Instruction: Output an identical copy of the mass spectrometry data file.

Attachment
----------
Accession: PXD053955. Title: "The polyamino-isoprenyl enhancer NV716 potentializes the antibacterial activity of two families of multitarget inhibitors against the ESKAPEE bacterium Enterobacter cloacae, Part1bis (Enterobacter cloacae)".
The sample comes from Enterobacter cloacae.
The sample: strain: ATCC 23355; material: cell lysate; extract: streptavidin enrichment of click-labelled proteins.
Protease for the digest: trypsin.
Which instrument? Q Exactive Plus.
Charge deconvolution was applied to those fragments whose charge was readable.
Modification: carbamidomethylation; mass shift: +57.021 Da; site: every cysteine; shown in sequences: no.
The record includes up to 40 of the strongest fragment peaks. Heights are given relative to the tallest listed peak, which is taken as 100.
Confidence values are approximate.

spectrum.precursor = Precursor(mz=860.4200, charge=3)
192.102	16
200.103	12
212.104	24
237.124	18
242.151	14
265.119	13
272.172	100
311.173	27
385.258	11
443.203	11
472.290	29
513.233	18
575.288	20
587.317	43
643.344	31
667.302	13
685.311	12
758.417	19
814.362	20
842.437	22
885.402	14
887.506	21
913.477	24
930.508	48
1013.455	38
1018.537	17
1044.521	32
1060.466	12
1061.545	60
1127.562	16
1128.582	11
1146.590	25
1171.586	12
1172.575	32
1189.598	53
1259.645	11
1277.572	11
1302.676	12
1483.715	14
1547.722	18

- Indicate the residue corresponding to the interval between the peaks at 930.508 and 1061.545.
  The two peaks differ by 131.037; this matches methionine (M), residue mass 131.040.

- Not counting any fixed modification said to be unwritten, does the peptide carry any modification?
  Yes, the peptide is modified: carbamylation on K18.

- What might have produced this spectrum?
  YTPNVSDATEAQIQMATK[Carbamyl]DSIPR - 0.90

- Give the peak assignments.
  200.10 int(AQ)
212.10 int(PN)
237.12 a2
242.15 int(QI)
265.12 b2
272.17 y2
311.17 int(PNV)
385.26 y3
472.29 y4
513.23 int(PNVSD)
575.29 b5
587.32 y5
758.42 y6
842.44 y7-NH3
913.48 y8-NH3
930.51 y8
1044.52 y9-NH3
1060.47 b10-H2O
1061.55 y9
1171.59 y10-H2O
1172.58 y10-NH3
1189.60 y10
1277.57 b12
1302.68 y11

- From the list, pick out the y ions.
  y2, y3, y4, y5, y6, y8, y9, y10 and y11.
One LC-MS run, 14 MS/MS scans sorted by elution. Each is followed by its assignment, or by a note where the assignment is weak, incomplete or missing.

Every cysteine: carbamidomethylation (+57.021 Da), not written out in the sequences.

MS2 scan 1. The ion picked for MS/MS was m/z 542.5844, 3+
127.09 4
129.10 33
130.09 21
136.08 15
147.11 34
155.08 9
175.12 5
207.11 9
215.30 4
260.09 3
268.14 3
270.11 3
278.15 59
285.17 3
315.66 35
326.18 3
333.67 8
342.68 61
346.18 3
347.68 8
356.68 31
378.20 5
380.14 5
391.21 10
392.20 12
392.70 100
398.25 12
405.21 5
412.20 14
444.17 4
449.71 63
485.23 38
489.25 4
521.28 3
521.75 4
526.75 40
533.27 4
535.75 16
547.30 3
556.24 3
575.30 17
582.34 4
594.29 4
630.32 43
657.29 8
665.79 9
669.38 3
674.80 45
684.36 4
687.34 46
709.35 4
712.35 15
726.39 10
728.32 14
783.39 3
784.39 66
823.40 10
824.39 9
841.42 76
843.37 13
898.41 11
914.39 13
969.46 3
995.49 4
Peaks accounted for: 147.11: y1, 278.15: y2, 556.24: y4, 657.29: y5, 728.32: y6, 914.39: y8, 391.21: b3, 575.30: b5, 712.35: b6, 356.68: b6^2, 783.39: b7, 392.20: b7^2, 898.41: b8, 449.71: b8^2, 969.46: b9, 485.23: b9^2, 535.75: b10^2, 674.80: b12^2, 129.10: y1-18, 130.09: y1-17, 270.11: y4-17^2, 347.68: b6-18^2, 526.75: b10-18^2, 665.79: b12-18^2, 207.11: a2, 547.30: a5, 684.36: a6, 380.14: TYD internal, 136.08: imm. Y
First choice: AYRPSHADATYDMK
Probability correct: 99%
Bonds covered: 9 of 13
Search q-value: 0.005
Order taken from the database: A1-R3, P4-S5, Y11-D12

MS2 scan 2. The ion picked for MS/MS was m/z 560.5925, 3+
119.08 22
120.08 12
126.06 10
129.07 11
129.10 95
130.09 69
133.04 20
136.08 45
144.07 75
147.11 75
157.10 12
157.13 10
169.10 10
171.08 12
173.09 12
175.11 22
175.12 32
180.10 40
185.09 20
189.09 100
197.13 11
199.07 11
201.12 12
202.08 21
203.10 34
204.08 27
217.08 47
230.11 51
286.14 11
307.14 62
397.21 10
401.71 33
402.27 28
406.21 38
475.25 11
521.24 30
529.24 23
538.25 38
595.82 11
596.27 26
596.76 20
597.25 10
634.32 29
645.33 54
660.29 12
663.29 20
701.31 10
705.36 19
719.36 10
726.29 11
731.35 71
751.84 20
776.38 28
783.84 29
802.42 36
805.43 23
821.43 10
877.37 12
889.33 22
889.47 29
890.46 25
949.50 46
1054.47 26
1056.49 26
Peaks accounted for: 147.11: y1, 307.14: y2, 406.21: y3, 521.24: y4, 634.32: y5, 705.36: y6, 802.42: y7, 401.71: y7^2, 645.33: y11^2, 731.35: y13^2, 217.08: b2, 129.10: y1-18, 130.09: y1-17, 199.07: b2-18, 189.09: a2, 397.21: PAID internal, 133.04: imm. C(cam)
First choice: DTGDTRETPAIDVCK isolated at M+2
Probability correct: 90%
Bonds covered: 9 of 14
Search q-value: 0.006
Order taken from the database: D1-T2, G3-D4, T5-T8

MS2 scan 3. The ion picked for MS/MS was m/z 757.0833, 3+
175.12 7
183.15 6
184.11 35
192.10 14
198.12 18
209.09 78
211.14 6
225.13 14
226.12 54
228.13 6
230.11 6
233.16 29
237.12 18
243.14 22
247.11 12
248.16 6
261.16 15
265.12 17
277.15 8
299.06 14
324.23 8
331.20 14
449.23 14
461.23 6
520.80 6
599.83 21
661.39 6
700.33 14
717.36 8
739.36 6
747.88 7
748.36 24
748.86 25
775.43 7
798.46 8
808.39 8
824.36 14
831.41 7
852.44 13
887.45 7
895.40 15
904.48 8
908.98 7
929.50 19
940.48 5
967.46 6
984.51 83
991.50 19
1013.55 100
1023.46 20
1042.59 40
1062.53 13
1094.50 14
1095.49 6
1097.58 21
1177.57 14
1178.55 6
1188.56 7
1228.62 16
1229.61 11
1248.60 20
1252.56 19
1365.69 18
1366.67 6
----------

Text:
Accession: PXD053955. Title: "The polyamino-isoprenyl enhancer NV716 potentializes the antibacterial activity of two families of multitarget inhibitors against the ESKAPEE bacterium Enterobacter cloacae, Part1bis (Enterobacter cloacae)".
The sample comes from Enterobacter cloacae.
The sample: strain: ATCC 23355; material: cell lysate; extract: streptavidin enrichment of click-labelled proteins.
Protease for the digest: trypsin.
Which instrument? Q Exactive Plus.
Charge deconvolution was applied to those fragments whose charge was readable.
Modification: carbamidomethylation; mass shift: +57.021 Da; site: every cysteine; shown in sequences: no.
The record includes up to 40 of the strongest fragment peaks. Heights are given relative to the tallest listed peak, which is taken as 100.
Confidence values are approximate.

spectrum.precursor = Precursor(mz=860.4200, charge=3)
192.102	16
200.103	12
212.104	24
237.124	18
242.151	14
265.119	13
272.172	100
311.173	27
385.258	11
443.203	11
472.290	29
513.233	18
575.288	20
587.317	43
643.344	31
667.302	13
685.311	12
758.417	19
814.362	20
842.437	22
885.402	14
887.506	21
913.477	24
930.508	48
1013.455	38
1018.537	17
1044.521	32
1060.466	12
1061.545	60
1127.562	16
1128.582	11
1146.590	25
1171.586	12
1172.575	32
1189.598	53
1259.645	11
1277.572	11
1302.676	12
1483.715	14
1547.722	18

- Indicate the residue corresponding to the interval between the peaks at 930.508 and 1061.545.
  The two peaks differ by 131.037; this matches methionine (M), residue mass 131.040.

- Not counting any fixed modification said to be unwritten, does the peptide carry any modification?
  Yes, the peptide is modified: carbamylation on K18.

- What might have produced this spectrum?
  YTPNVSDATEAQIQMATK[Carbamyl]DSIPR - 0.90

- Give the peak assignments.
  200.10 int(AQ)
212.10 int(PN)
237.12 a2
242.15 int(QI)
265.12 b2
272.17 y2
311.17 int(PNV)
385.26 y3
472.29 y4
513.23 int(PNVSD)
575.29 b5
587.32 y5
758.42 y6
842.44 y7-NH3
913.48 y8-NH3
930.51 y8
1044.52 y9-NH3
1060.47 b10-H2O
1061.55 y9
1171.59 y10-H2O
1172.58 y10-NH3
1189.60 y10
1277.57 b12
1302.68 y11

- From the list, pick out the y ions.
  y2, y3, y4, y5, y6, y8, y9, y10 and y11.
One LC-MS run, 14 MS/MS scans sorted by elution. Each is followed by its assignment, or by a note where the assignment is weak, incomplete or missing.

Every cysteine: carbamidomethylation (+57.021 Da), not written out in the sequences.

MS2 scan 1. The ion picked for MS/MS was m/z 542.5844, 3+
127.09 4
129.10 33
130.09 21
136.08 15
147.11 34
155.08 9
175.12 5
207.11 9
215.30 4
260.09 3
268.14 3
270.11 3
278.15 59
285.17 3
315.66 35
326.18 3
333.67 8
342.68 61
346.18 3
347.68 8
356.68 31
378.20 5
380.14 5
391.21 10
392.20 12
392.70 100
398.25 12
405.21 5
412.20 14
444.17 4
449.71 63
485.23 38
489.25 4
521.28 3
521.75 4
526.75 40
533.27 4
535.75 16
547.30 3
556.24 3
575.30 17
582.34 4
594.29 4
630.32 43
657.29 8
665.79 9
669.38 3
674.80 45
684.36 4
687.34 46
709.35 4
712.35 15
726.39 10
728.32 14
783.39 3
784.39 66
823.40 10
824.39 9
841.42 76
843.37 13
898.41 11
914.39 13
969.46 3
995.49 4
Peaks accounted for: 147.11: y1, 278.15: y2, 556.24: y4, 657.29: y5, 728.32: y6, 914.39: y8, 391.21: b3, 575.30: b5, 712.35: b6, 356.68: b6^2, 783.39: b7, 392.20: b7^2, 898.41: b8, 449.71: b8^2, 969.46: b9, 485.23: b9^2, 535.75: b10^2, 674.80: b12^2, 129.10: y1-18, 130.09: y1-17, 270.11: y4-17^2, 347.68: b6-18^2, 526.75: b10-18^2, 665.79: b12-18^2, 207.11: a2, 547.30: a5, 684.36: a6, 380.14: TYD internal, 136.08: imm. Y
First choice: AYRPSHADATYDMK
Probability correct: 99%
Bonds covered: 9 of 13
Search q-value: 0.005
Order taken from the database: A1-R3, P4-S5, Y11-D12

MS2 scan 2. The ion picked for MS/MS was m/z 560.5925, 3+
119.08 22
120.08 12
126.06 10
129.07 11
129.10 95
130.09 69
133.04 20
136.08 45
144.07 75
147.11 75
157.10 12
157.13 10
169.10 10
171.08 12
173.09 12
175.11 22
175.12 32
180.10 40
185.09 20
189.09 100
197.13 11
199.07 11
201.12 12
202.08 21
203.10 34
204.08 27
217.08 47
230.11 51
286.14 11
307.14 62
397.21 10
401.71 33
402.27 28
406.21 38
475.25 11
521.24 30
529.24 23
538.25 38
595.82 11
596.27 26
596.76 20
597.25 10
634.32 29
645.33 54
660.29 12
663.29 20
701.31 10
705.36 19
719.36 10
726.29 11
731.35 71
751.84 20
776.38 28
783.84 29
802.42 36
805.43 23
821.43 10
877.37 12
889.33 22
889.47 29
890.46 25
949.50 46
1054.47 26
1056.49 26
Peaks accounted for: 147.11: y1, 307.14: y2, 406.21: y3, 521.24: y4, 634.32: y5, 705.36: y6, 802.42: y7, 401.71: y7^2, 645.33: y11^2, 731.35: y13^2, 217.08: b2, 129.10: y1-18, 130.09: y1-17, 199.07: b2-18, 189.09: a2, 397.21: PAID internal, 133.04: imm. C(cam)
First choice: DTGDTRETPAIDVCK isolated at M+2
Probability correct: 90%
Bonds covered: 9 of 14
Search q-value: 0.006
Order taken from the database: D1-T2, G3-D4, T5-T8

MS2 scan 3. The ion picked for MS/MS was m/z 757.0833, 3+
175.12 7
183.15 6
184.11 35
192.10 14
198.12 18
209.09 78
211.14 6
225.13 14
226.12 54
228.13 6
230.11 6
233.16 29
237.12 18
243.14 22
247.11 12
248.16 6
261.16 15
265.12 17
277.15 8
299.06 14
324.23 8
331.20 14
449.23 14
461.23 6
520.80 6
599.83 21
661.39 6
700.33 14
717.36 8
739.36 6
747.88 7
748.36 24
748.86 25
775.43 7
798.46 8
808.39 8
824.36 14
831.41 7
852.44 13
887.45 7
895.40 15
904.48 8
908.98 7
929.50 19
940.48 5
967.46 6
984.51 83
991.50 19
1013.55 100
1023.46 20
1042.59 40
1062.53 13
1094.50 14
1095.49 6
1097.58 21
1177.57 14
1178.55 6
1188.56 7
1228.62 16
1229.61 11
1248.60 20
1252.56 19
1365.69 18
1366.67 6